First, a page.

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R: Re: Sensible passives (was: confession: roots)

From:Mangiat <mangiat@...>
Date:Saturday, May 12, 2001, 18:29
Raymond wrote:

> At 2:26 pm -0400 8/5/01, Steg Belsky wrote: > >On Tue, 8 May 2001 18:50:58 +0000 Raymond Brown <ray.brown@...> > >writes: > >> >and thus would not > >> >*need* a passive. What's the passive of "die"? :-) > > > >> In a sensible language like Latin "to die" is passive :-) > > > >> Ray. > >- > > > >Hey, are you calling Rokbeigalmki not a sensible language? :-P > > As I think you guessed, I was being a bit "tongue in cheek". > > However, I could never understand why _nasci_ & _moriri_ were listed as > deponent verbs in Latin, when even to a fairly naive schoolboy (as I was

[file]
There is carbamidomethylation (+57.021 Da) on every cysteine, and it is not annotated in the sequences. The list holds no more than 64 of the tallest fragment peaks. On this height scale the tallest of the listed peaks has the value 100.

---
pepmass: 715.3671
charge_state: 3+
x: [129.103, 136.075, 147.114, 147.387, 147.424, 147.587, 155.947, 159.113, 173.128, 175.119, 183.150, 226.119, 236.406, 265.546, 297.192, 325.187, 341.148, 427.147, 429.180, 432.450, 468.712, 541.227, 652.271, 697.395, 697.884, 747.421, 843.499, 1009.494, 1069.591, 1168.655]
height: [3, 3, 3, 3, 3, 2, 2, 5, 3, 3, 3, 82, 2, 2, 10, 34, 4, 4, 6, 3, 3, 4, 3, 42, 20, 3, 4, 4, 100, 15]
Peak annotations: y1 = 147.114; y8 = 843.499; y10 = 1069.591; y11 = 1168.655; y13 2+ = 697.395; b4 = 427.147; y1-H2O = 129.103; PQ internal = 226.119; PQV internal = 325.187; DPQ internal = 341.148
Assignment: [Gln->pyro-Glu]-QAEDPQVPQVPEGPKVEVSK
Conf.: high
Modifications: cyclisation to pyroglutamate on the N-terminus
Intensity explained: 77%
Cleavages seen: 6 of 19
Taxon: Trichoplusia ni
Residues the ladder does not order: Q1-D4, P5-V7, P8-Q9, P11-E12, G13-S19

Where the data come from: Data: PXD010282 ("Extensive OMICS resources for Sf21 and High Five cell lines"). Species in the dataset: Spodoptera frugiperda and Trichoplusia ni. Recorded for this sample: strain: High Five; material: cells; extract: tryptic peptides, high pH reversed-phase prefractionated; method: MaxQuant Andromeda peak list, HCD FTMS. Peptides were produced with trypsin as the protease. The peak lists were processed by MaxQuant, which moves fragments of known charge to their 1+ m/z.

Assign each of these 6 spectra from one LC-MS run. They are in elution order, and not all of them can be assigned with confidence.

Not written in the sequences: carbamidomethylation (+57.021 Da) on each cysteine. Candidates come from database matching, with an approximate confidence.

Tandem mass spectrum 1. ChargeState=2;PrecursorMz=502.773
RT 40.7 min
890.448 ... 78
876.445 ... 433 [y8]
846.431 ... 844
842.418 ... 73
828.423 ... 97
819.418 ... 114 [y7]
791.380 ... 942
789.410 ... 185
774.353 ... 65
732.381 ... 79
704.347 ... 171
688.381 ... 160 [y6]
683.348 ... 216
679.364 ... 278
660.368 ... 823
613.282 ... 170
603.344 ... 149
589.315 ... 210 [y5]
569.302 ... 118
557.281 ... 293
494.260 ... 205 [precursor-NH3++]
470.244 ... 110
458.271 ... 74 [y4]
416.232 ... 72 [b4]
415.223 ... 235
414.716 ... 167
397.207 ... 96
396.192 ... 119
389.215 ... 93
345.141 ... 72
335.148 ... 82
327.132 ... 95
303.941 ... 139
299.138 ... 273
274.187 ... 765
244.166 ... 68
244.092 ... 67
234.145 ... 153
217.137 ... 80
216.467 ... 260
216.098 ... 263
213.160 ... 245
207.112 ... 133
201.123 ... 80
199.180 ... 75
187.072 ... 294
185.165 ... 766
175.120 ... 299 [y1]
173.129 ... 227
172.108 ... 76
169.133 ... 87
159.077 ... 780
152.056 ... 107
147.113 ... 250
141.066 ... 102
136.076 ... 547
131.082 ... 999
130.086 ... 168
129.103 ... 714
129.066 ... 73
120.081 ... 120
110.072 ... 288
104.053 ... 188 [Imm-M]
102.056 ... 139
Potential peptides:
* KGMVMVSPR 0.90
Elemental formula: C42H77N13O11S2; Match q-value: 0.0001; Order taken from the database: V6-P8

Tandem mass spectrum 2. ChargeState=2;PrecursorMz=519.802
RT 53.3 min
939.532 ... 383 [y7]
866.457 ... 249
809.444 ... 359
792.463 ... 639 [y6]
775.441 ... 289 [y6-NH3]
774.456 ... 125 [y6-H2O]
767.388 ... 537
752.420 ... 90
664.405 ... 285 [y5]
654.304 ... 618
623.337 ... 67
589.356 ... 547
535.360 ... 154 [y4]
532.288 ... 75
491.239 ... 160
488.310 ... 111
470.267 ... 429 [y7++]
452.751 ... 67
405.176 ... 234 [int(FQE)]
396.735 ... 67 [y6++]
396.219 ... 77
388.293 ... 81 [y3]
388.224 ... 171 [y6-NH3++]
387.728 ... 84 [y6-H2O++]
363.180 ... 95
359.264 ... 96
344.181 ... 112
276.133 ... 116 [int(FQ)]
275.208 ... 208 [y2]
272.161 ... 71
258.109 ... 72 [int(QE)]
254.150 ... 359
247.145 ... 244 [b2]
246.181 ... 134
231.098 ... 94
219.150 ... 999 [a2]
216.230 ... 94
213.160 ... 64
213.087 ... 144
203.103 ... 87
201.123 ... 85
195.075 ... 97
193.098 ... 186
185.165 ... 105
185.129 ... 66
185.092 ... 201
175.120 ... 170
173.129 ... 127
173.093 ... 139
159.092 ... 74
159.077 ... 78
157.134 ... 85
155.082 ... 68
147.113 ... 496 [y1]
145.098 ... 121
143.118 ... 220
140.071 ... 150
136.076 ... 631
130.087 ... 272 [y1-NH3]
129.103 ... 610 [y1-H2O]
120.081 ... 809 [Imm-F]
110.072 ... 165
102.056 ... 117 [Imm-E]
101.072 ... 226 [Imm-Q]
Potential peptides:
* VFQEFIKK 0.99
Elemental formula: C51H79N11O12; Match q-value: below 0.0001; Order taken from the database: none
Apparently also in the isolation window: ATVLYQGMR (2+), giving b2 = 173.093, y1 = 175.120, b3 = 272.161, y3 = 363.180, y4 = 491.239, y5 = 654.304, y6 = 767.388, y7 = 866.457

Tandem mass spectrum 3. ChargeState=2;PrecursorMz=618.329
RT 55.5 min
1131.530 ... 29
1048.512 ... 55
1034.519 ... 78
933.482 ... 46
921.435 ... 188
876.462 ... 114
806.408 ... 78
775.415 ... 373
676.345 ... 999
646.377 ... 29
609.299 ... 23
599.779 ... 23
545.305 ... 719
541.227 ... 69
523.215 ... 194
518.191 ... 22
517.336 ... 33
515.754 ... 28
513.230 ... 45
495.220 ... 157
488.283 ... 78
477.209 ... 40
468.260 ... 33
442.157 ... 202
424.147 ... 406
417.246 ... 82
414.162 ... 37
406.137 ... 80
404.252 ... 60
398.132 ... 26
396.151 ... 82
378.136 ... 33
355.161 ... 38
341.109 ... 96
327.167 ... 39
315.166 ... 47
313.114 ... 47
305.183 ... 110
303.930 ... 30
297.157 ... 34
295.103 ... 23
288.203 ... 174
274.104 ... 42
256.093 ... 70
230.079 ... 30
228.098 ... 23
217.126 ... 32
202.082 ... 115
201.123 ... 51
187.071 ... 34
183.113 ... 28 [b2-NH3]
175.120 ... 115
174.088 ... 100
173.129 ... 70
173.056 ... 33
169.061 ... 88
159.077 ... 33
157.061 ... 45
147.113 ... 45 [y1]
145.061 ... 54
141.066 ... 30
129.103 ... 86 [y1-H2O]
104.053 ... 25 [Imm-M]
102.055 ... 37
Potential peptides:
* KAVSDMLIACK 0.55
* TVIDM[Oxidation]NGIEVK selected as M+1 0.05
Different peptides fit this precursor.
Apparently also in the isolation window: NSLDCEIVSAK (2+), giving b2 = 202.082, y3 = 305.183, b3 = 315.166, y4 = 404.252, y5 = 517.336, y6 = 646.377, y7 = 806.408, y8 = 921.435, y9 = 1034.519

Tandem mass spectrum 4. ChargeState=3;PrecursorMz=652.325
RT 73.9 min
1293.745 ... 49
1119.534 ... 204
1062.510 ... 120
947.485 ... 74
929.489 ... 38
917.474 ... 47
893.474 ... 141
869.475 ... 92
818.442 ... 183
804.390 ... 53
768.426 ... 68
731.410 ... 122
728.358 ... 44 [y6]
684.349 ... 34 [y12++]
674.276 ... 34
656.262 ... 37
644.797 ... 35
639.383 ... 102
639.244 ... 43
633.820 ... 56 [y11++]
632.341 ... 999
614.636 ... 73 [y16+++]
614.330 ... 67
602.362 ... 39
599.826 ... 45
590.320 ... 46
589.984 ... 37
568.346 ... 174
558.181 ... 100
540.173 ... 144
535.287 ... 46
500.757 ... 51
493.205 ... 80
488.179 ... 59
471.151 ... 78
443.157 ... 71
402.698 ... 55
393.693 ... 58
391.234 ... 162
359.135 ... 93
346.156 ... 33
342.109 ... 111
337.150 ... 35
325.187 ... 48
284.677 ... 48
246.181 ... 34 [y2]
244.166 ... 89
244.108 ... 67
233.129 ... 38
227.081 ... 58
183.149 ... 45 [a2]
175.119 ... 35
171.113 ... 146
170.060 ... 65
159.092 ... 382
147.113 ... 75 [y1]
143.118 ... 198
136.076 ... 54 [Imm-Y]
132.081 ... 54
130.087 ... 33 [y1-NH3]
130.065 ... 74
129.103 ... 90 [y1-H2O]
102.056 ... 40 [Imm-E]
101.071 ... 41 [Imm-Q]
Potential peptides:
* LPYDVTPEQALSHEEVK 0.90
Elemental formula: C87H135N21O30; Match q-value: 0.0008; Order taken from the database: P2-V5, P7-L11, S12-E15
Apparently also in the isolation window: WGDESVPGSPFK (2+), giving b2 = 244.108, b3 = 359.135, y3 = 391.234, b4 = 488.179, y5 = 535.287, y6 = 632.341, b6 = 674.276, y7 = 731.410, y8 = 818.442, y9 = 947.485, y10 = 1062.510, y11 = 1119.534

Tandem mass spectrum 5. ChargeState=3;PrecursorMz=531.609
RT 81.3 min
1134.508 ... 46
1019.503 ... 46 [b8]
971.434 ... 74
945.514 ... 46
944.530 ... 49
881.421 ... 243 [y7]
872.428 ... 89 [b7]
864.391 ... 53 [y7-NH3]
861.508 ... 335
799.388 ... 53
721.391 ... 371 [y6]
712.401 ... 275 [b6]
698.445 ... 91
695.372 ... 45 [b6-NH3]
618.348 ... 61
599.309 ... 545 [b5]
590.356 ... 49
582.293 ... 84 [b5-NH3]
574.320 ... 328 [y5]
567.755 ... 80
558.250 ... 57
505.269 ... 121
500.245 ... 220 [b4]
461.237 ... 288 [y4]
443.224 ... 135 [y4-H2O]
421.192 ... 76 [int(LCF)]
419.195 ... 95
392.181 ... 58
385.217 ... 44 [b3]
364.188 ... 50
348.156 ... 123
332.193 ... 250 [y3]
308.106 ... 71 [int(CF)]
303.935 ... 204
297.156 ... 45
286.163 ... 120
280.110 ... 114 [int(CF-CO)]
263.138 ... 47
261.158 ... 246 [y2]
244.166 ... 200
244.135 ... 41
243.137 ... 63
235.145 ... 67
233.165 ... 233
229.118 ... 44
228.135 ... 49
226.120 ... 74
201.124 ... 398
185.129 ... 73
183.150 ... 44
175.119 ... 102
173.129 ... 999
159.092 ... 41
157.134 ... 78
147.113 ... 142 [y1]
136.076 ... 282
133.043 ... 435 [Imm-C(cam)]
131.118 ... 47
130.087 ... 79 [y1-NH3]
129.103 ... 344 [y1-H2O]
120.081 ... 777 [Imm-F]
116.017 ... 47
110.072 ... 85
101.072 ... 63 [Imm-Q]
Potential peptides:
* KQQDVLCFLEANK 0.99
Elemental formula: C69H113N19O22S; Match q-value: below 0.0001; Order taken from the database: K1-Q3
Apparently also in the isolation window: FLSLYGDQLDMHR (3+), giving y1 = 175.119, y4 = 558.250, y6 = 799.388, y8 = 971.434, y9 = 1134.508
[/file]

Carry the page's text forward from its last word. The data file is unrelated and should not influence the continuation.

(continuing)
> the 1950s) the meanings were fairly obviously passive; the more so _nasci_ > as the English "to be born" is merely a graphical variant of "to be
> i.e. the passive of "to bear".
Because in modern Romance languages the verbs 'to be born' and 'to die' are active (Italian has nascere and morire). Scholars were mainly from Romance countries (the Renaissence is an almost wholly Italian product, after all), and they felt these as deponents, because in their own languages have an active meaning. Or at least I think so. Luca